Watersnakes Thrive at Sequoyah National Wildlife Refuge

Remember my previous blog post [Sunbathing Snakes at Sequoyah National Wildlife Refuge] where I shared a photo of three Diamondback Watersnakes basking at Sequoyah National Wildlife Refuge? Well, it seems these fascinating reptiles have become a familiar sight on my drives through the refuge!

Just the other day, as I drove past the same location, I spotted something unusual in the reeds. At first glance, I thought it might be a stick, but a second look revealed a well-camouflaged Watersnake! I had to double back for a closer look (from a safe distance, of course).

Watersnake Hanging In The Reeds
Watersnake Hanging In The Reeds

Drawing on what I learned from my last post, I believe this might be a Northern Diamondback Watersnake (Nerodia rhombifer). If I’m wrong, please let me know in the comments – I’m always learning!

Northern Diamondback Watersnakes are truly captivating creatures. Here’s a quick refresher on their characteristics and some interesting facts:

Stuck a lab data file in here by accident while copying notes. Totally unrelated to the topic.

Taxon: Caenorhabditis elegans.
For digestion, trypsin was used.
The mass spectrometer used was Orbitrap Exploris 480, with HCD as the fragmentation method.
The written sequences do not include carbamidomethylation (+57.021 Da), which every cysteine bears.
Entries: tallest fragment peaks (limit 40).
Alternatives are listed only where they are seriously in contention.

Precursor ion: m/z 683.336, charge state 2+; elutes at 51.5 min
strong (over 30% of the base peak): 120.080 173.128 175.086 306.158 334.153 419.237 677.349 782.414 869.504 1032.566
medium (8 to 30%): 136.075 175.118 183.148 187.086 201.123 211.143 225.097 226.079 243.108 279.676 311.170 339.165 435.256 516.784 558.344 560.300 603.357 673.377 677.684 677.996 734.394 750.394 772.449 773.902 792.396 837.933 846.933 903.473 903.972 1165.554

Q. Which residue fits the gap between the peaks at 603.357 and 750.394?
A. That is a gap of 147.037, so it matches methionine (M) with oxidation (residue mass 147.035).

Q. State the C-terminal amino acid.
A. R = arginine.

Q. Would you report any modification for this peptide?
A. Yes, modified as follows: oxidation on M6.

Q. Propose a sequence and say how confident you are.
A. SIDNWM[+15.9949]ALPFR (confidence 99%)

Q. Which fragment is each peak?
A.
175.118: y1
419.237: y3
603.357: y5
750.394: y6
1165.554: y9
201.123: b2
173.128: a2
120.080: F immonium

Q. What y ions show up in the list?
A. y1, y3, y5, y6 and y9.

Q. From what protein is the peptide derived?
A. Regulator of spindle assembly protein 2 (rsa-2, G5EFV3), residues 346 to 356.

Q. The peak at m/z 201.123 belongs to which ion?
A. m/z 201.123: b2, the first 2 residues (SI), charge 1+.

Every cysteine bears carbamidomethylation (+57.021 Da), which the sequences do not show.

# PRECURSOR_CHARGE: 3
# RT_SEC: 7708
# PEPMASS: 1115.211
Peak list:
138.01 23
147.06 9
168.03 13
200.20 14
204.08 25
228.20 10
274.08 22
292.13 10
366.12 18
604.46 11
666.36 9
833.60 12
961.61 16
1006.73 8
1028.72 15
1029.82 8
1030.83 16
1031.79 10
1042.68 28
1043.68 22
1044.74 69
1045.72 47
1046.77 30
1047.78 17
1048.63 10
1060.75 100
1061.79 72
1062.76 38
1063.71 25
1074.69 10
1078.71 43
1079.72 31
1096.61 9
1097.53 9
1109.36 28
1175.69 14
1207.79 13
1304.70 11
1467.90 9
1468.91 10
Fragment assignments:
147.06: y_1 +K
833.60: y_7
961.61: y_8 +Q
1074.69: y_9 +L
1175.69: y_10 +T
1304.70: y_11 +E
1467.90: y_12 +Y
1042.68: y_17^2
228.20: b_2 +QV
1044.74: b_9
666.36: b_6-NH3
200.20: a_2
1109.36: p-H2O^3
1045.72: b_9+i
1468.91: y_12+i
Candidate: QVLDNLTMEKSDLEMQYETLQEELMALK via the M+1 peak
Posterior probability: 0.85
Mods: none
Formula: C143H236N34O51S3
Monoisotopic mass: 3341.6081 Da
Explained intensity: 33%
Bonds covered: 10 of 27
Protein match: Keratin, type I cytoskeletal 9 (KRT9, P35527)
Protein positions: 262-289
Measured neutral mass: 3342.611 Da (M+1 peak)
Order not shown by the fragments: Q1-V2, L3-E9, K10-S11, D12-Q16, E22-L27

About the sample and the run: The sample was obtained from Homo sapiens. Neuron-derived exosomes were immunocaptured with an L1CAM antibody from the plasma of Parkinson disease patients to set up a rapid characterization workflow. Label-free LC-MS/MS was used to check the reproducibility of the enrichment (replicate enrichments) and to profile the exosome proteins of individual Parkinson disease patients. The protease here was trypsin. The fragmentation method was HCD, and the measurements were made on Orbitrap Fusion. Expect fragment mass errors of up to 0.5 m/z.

• Habitat: These snakes love spending time in or around water, basking on branches or shrubs overhanging rivers, lakes, ponds, and even marshes.
  • Appearance: They’re large and heavy-bodied, with adults reaching lengths of 3-5 feet, sometimes even exceeding 6 feet! Their coloration is quite distinctive – a dark background with a chain-like pattern of black markings running down their body. Their bellies are a contrasting yellow or off-white with dark crescent-shaped markings.
  • Diet: Fish and amphibians are their main course. They snatch their prey with their jaws and then overpower it with a strong bite, unlike constrictors that squeeze their victims.
  • Defense Mechanisms: When feeling threatened, Northern Diamondback Watersnakes put on a show! They flatten their bodies to appear bigger and will bite fiercely if provoked. They also have a secret weapon – a foul-smelling musk they release to deter predators.
  • Reproduction: These snakes give birth to live young (viviparous) instead of laying eggs. Mating happens in spring, and females deliver between 8 and 62 babies in late summer or early fall.
  • Conservation Status: While not endangered, they face threats like habitat loss and mistaken identity as venomous snakes, leading to unnecessary harm.

Northern Diamondback Watersnakes are an essential part of Oklahoma’s aquatic ecosystems, and their presence at Sequoyah National Wildlife Refuge is a testament to the healthy environment the refuge provides.

Keep your eyes peeled on your next visit to Sequoyah – you might just spot one of these remarkable reptiles yourself! Have you ever encountered a Northern Diamondback Watersnake? Share your experience in the comments below!